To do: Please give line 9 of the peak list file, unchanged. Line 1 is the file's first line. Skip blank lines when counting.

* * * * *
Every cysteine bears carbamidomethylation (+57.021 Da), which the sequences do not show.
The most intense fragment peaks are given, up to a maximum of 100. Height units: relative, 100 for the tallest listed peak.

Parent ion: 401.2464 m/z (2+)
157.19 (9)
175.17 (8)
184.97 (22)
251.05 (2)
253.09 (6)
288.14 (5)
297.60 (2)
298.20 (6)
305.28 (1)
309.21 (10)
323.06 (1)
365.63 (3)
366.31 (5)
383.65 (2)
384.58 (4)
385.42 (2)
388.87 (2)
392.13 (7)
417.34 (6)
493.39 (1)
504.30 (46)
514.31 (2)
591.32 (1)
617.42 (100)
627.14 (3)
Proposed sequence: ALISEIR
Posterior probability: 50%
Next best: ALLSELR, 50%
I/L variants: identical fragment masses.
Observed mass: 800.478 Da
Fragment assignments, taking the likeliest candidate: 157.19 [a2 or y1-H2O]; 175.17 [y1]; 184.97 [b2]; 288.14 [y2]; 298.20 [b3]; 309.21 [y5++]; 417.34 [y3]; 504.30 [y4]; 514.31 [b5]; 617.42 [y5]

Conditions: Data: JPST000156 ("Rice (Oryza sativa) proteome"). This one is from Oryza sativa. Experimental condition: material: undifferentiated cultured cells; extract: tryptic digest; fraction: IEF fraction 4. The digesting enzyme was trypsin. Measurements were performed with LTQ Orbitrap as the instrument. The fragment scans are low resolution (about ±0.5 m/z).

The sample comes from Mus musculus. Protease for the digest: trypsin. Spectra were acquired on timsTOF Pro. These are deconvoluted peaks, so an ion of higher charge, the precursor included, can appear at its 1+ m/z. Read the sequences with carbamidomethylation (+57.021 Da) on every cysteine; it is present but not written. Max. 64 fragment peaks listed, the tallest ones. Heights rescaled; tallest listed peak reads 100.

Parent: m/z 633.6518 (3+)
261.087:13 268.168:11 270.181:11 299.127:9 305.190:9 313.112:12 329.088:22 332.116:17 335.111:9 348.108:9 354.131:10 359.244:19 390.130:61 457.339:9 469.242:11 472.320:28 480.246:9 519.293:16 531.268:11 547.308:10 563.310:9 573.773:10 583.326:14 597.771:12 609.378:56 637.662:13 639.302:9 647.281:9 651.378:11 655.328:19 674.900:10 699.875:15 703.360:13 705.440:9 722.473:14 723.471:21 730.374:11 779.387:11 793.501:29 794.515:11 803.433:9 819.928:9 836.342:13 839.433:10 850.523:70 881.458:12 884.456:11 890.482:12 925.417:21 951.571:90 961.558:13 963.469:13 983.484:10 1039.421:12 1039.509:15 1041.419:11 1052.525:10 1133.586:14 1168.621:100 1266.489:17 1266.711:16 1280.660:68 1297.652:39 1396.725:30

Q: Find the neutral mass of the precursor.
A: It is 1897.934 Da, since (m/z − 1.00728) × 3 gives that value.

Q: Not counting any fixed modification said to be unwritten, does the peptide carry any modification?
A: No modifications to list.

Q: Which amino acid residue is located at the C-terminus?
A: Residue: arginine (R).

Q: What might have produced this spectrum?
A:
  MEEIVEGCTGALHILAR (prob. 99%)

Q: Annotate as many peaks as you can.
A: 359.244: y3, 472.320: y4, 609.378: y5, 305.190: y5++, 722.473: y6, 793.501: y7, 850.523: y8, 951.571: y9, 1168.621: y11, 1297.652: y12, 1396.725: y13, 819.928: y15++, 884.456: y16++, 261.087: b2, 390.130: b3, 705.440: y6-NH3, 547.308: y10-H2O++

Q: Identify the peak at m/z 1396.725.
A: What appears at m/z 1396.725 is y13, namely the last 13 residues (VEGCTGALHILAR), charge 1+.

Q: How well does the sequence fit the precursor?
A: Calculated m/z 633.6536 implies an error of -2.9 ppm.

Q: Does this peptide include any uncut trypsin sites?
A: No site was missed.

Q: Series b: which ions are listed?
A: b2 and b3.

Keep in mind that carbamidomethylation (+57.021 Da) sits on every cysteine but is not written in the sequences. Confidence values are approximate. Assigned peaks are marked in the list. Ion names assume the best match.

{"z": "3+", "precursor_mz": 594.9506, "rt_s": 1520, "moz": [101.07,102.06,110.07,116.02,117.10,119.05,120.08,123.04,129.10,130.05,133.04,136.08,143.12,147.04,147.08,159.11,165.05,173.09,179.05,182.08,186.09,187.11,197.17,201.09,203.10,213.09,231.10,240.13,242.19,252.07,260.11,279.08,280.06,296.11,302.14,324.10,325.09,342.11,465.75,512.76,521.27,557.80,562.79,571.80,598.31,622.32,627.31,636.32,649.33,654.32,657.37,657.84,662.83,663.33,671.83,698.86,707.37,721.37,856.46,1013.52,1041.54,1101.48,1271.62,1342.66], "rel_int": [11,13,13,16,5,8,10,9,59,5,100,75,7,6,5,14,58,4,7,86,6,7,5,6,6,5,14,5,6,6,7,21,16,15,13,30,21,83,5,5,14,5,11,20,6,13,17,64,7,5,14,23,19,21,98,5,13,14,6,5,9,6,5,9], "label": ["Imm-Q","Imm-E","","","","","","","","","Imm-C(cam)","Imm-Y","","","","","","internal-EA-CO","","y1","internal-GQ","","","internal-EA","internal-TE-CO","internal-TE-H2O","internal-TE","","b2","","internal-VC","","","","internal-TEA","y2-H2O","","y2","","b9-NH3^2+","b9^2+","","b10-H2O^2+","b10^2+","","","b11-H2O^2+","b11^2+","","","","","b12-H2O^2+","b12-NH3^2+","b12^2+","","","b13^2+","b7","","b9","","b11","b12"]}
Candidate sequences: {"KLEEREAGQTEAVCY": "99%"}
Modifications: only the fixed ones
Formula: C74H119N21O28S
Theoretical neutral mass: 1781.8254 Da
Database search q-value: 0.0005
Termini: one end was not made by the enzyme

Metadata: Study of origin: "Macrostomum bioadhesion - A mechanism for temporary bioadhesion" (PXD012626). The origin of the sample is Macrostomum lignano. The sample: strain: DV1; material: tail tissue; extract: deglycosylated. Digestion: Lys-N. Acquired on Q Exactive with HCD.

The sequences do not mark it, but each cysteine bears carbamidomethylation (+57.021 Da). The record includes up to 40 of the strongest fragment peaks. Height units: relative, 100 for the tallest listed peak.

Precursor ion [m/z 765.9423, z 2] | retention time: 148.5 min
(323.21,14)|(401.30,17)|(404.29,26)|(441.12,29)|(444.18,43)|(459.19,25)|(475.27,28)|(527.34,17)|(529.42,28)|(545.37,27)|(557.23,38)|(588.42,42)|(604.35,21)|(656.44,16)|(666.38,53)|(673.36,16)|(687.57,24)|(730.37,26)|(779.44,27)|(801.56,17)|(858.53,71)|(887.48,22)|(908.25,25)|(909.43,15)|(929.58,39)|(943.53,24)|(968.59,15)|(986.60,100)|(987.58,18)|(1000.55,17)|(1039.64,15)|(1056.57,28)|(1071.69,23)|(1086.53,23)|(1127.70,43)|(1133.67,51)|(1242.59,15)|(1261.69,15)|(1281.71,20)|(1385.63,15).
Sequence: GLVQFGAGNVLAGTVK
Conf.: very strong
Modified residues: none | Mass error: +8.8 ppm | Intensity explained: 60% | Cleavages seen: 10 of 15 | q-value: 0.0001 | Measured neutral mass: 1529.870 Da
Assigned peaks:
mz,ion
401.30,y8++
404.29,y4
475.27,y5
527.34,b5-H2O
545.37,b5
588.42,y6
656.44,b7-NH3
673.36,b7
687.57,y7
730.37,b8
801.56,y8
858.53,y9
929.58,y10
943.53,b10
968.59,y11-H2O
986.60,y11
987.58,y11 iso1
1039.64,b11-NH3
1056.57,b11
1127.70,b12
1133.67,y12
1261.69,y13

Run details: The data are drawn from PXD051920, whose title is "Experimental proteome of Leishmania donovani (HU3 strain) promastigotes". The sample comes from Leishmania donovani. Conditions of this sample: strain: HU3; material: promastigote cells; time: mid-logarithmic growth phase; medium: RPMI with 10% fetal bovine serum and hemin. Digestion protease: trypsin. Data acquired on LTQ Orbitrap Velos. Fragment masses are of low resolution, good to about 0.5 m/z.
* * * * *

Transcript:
288.14 (5)